There has been a major shift in the conversation around sports gambling in recent years. For a long time, there was kind of a nudge-nudge-wink-wink aspect to even broaching the subject. Nowadays, sports gambling (legalized in some form in 33 states and Washington D.C.) is openly discussed to the point that we'll see odds mentioned during broadcasts, something that was long taboo. Major League Baseball has joined the fray in terms of partnerships with gaming companies and specific mentions on broadcasts. 

For some, this has been a long time coming and the era of honesty with gambling is a breath of fresh air. For others, baseball's embrace of gambling is seen as sending the sport down down a harmful path. After all, this is the sport haunted by Pete Rose's permanent ban and the Black Sox scandal. I've also heard worries from fans who don't want to gamble that they'd rather just enjoy a baseball game without being hit over the head with gambling graphics and analysis. 

For Major League Baseball, it's a balancing act to satisfy both portions of its audience. 

Regarding this topic, CBS Sports sat for a virtual interview with Casey Brett, Major League Baseball's senior vice president of business operations, to get the league's perspective on as many issues as we could. 

The main thing I took away from our discussion is that the league knows there is, so to speak, a needle to be threaded here.  Gambling can be a feature that will greatly increase the audience and the entertainment factor for a sizable portion of the fanbase, but the league has to safeguard against turning off anti-gambling fans while also -- and most importantly -- avoiding a scandal that will stain the sport.

Integrity of the sport

What's to stop today's players from fixing games or even individual plate appearances (yes, you can bet on those now)? Harm to the integrity of the game should be the utmost concern and there might be some fans who believe that partnering with a gaming company inevitably leads to a gambling scandal that would rock the baseball world. 

First and foremost, no MLB-related personnel is allowed to bet on baseball or softball, regardless of the level. Gambling on any diamond sport is strictly forbidden. For example, no MLB player is permitted to bet on the Women's College World Series, even though technically softball is a different sport than baseball and it's not directly related to Major League Baseball.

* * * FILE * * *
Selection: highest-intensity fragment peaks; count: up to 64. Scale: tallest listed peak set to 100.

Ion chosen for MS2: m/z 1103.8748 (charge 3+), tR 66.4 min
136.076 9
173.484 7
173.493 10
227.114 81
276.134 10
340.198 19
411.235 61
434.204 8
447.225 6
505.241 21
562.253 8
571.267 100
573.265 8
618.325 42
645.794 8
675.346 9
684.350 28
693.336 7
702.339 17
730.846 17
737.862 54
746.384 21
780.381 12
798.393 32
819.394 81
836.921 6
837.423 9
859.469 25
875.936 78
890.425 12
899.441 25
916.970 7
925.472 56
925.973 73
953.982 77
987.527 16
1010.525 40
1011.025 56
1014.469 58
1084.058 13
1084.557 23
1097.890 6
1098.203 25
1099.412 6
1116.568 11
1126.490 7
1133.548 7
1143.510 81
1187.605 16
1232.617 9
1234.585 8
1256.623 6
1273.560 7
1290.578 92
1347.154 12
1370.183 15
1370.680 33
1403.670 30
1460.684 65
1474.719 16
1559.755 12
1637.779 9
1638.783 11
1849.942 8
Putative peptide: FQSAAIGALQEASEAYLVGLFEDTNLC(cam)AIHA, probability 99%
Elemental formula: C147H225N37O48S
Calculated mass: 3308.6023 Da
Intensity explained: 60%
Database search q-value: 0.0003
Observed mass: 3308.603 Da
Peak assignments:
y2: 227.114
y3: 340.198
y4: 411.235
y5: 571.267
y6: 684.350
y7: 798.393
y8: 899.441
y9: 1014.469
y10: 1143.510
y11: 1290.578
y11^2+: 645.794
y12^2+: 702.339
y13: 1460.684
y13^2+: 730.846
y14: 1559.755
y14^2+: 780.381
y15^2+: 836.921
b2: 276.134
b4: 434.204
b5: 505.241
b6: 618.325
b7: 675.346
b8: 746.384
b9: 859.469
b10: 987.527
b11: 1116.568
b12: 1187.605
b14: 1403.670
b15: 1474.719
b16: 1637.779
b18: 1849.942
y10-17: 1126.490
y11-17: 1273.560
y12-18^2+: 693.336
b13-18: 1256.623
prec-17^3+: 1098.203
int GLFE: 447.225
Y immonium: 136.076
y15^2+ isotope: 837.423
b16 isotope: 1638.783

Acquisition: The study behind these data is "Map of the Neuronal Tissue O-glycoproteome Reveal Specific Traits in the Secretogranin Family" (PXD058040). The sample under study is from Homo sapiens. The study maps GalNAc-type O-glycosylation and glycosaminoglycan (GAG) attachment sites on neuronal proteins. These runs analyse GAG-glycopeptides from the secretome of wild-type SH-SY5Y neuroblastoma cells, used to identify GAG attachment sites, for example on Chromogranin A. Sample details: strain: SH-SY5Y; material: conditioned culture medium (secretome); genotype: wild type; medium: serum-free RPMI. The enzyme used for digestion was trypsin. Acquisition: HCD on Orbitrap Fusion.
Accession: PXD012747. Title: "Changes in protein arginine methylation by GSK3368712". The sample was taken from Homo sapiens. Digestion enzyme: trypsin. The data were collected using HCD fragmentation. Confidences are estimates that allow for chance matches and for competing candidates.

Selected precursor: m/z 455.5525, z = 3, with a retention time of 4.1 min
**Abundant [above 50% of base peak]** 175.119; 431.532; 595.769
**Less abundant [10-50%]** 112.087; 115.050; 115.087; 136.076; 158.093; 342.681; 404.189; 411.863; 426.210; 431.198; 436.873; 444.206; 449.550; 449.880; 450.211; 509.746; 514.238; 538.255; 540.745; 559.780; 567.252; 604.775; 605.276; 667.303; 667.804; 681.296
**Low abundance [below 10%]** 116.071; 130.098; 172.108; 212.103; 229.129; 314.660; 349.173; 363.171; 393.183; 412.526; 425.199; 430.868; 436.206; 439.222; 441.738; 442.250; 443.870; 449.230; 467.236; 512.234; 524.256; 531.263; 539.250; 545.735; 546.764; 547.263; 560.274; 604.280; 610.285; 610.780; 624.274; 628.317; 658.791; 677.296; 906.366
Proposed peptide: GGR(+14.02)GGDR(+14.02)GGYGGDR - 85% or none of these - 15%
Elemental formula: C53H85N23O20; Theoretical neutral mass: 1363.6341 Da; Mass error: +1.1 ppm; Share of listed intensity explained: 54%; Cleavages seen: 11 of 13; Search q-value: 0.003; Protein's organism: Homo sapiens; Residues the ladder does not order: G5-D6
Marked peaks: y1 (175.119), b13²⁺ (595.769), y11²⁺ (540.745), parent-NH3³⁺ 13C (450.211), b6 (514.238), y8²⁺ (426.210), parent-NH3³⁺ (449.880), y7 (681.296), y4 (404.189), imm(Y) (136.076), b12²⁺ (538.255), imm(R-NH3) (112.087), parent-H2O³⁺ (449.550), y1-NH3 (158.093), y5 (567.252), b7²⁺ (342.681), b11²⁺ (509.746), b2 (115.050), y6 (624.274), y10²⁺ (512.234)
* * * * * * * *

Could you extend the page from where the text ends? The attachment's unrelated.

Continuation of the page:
Those in the pro-gambling camp might wonder why an MLB player can't gamble on college softball, but it's just a line MLB doesn't want to cross. 

"It gets back to the idea that we're conservative for a reason," Brett told CBS Sports. "It's just one of these things where even the implication from a public perception that this person is betting on a diamond sport, per se, is something that we don't want. You're a professional player; you should be able to control yourself and not bet on a diamond sport. It seems like it's a slippery slope towards betting on something that you might be able to manipulate or have inside information on and it's just not even worth it from an integrity perspective. So we draw that line and educate folks on it and still feel that it's the right approach to it." 

The next logical question is how the league can even monitor this, what with the ability for people to add an app to their phone and start gambling away by pushing a few buttons. There are guardrails. 

"We will always have concerns," Brett said. "Keeping the integrity of the game is the most important goal of this entire enterprise for sports betting, full stop.

"Commercialization, fan engagement all come secondary to integrity because any scandal could be detrimental not only to our sport but sports in general. It's something we're hyper-vigilant on. We have what we feel is a really, really good system to start, but we're continuing to invest even more time and effort into integrity."

Part of that investment is a full-time integrity and compliance team. The league also works in collaboration with the sportsbooks to analyze data feedback and pinpoint anything that may look suspicious.

Suspicious, Brett said, can be as simple as "oh, that's an interesting amount of betting on this event in this market, that seems a little odd."

"They are required to help us with investigations and notify us if they feel like some sort of fishy information is happening. Like if a large amount of money was placed on this event that doesn't make sense, they are required to exchange that information, he said.

"...Are we ever going to get comfortable? No. If we get comfortable, we leave ourselves susceptible. I feel like we've built a really, initially, good platform to protect the integrity of the game, and it's solid, but we're going to continue to invest in the space. I don't think there's ever any amount of investment that is too much to protect." 

I mentioned that one can be confident in a system while also still not getting 100% comfortable and Brett said that's essentially where MLB lives with its gambling stance.